DIMITRIOS: My wife has never had a single course in Byzantine Greek or theology, but she has sung in the choir in Greece for years, and because of her love for God and the Church, she has come to understand everything. Also, it is not a matter of simply understanding, it is also a matter of participating. You can read the service before or after, but to be present in the Church is to pray “Holy, holy, holy” with the angels to the Lord. If you haven’t experienced that, all of the words in the world won’t help you.

RTE: As an English-speaker in mostly Slavonic services, which I am glad to attend, I also take my English service books along to read. I don’t have the advantage of your wife in being able to learn a church language that is an older form of what I already speak, and I would miss much of the meaning of the festal services if I didn’t have a translation.

DIMITRIOS: I wasn’t implying that one shouldn’t use translations. I felt the same at the Bulgarian, Serbian, and Russian monasteries on the Holy Mountain, where they do services in Slavonic. I was so bored that my mind wandered everywhere. But for a Greek, these phrases in the Byzantine Greek services come to you. They are not completely dark and many words are close enough that you can glimpse their meaning, even if you are new to church. These words carry two millenia of prayer, and when you hear them you feel that you are in the presence of holiness. I’m sure that Slavonic is the same. If you come to church and hear it week after week, it becomes more familiar and accessible; the Lord opens your ears.

If someone wants to understand, he will. He will do what he must to learn. I remember when I first began attending church regularly, I would read the Gospel or parts of the services the night before in more modern Greek, so that I would have a clear understanding when I heard the passages in Byzantine Greek. After awhile those passages and the older words became familiar and dear to me. But, I had to go through the trouble of finding the translations and becoming familiar with them before I could really appreciate the much higher beauty of the Byzantine Greek.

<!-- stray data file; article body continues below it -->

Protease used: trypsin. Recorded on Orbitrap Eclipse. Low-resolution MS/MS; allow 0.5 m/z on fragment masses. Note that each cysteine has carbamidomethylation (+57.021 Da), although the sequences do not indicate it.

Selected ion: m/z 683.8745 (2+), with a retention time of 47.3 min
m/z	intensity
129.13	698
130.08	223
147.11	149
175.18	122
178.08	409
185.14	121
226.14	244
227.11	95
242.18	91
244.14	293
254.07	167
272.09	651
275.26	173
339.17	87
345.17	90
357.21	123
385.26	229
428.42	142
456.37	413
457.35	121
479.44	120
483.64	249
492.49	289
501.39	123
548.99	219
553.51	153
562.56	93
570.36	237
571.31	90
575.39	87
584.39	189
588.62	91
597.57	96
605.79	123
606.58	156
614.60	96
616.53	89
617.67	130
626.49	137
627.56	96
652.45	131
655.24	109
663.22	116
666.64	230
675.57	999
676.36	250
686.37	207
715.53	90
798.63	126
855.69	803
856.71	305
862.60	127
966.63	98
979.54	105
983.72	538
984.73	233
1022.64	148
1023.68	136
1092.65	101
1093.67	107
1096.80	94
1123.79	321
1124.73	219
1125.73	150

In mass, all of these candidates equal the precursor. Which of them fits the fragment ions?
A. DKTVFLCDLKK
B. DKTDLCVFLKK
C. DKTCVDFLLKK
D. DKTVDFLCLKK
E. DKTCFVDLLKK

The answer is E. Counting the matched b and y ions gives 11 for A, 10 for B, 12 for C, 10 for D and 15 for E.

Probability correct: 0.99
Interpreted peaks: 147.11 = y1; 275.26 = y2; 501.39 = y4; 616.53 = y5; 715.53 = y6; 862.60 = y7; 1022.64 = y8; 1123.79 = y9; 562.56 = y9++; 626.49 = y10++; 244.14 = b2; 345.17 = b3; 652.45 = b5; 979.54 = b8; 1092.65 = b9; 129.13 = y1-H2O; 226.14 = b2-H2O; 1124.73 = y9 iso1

It’s like all spiritual life—you don’t get anywhere by just sitting down and waiting for enlightenment. When you love someone, you dress up, you buy gifts, you use nice language… and it is the same with our love for Christ and His Church. You don’t say, “I’m going to church and it had better be there for me, completely understandable.” There is a synergy in the Church’s services that lifts you to heaven, but you have to work for it.

One day, when I was new in church, I took a modern Greek translation to follow the service, like in a Protestant church. My spiritual father came out of the Royal Doors to cense and took the book out of my hand. Afterwards he said, “We don’t do that. We listen, we pray, and we concentrate on the Lord.” I said, “But I don’t understand.” He said, “You will understand. Just wait.” Another priest said, “We are all together in the Holy of Holies—the Lord, the angels, the priests, the worshippers. It’s as if all of the other worshippers are going down one path, and you are trying to find another. What are you doing reading?”

RTE: But if you were going to a Slavonic-speaking Church…?

DIMITRIOS: As I said, I wouldn’t last a moment if it wasn’t in a language that had some relationship with a language that I know.

RTE: And that’s the problem most English-speaking converts to Orthodoxy have.

DIMITRIOS: Yes. When Sts. Cyril and Methodius translated all of this from Greek into Slavonic, they did it with care and reverence, and even created Slavonic words to express the Greek theological meanings. I believe we need righteous men and women, linguistically-educated Orthodox to do the same with English and other language translations. We need this harmony.

From: Road to Emmaus Vol. XI, No. 3 (#42). Reprinted with permission.

Nun Nectaria (McLees)

21 июля 2011 г.